Sue Ryder was a humanitarian dedicated to the relief of suffering.
Her work started in WWII, helping people displaced from their homes as a result of war.
After the war she widened the scope of her work, supporting people in need of palliative and neurological care across the UK and internationally.
Her work was expansive and international, so when she died on 2 November 2000 she left behind a legacy of charities around the world, including ours, who continue to provide care based on her principles: compassion and the relief of suffering.
Watch this video about her life and legacy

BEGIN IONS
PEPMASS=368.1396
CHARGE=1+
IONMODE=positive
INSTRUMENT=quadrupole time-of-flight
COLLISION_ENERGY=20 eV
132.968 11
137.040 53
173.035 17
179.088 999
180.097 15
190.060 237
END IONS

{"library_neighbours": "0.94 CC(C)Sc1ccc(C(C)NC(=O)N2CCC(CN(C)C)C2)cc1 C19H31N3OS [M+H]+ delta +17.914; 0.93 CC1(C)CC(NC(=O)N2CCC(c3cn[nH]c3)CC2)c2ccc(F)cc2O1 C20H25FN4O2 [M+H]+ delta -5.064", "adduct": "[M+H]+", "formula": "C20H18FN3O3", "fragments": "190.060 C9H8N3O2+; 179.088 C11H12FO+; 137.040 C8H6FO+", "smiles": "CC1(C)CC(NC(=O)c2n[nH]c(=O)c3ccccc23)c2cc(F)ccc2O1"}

This video, narrated by Tim Key, shows a history of Lady Ryder and the work she did. Please note that the video contains scenes that some people may find upsetting.
Watch: A history of Sue Ryder
Lady Sue Ryder's story: 1924-2000
What Sue Ryder saw and experienced during the war almost inevitably resulted in her committing the rest of her life to relieving suffering. She lived by a simple ethos: do what you can for the person in front of you.
Do what you can for the person in front of you."
An interview with Lady Ryder
With special thanks to the Imperial War Museum, you can listen to a 1987 interview with Sue Ryder.